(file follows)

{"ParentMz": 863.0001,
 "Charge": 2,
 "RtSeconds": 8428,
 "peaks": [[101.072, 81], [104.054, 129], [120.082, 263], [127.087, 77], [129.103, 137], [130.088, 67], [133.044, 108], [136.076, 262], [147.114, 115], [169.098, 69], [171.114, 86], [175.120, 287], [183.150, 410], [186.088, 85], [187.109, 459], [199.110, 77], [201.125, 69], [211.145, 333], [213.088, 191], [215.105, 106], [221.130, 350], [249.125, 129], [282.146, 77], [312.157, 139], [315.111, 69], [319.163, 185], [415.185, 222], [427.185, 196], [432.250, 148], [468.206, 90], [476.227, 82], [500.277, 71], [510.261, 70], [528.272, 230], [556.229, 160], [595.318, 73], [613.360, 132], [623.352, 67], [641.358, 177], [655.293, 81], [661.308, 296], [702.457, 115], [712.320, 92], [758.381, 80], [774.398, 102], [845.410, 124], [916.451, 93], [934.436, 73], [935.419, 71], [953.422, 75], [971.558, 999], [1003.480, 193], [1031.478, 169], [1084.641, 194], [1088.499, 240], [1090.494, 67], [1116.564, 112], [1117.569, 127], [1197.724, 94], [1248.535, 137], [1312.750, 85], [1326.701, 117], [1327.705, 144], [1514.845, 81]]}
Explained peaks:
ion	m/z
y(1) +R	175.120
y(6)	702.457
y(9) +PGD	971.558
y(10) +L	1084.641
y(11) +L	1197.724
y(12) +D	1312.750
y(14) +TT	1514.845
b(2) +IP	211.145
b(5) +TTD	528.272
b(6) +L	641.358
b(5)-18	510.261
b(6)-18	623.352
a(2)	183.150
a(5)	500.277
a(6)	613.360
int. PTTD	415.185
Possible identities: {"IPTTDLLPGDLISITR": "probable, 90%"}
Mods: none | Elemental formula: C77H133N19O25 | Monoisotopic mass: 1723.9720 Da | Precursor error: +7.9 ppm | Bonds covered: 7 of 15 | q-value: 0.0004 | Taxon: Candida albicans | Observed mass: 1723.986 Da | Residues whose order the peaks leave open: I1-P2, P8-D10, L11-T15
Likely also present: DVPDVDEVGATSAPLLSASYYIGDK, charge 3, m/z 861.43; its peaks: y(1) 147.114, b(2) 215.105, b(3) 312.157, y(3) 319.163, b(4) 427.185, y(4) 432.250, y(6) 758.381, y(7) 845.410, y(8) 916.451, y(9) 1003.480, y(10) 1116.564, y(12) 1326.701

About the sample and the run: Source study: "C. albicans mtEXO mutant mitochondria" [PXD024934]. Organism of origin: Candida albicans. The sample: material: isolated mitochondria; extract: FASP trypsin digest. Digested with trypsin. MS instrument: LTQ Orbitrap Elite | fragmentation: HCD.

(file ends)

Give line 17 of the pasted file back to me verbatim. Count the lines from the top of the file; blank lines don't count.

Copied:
b(5)-18	510.261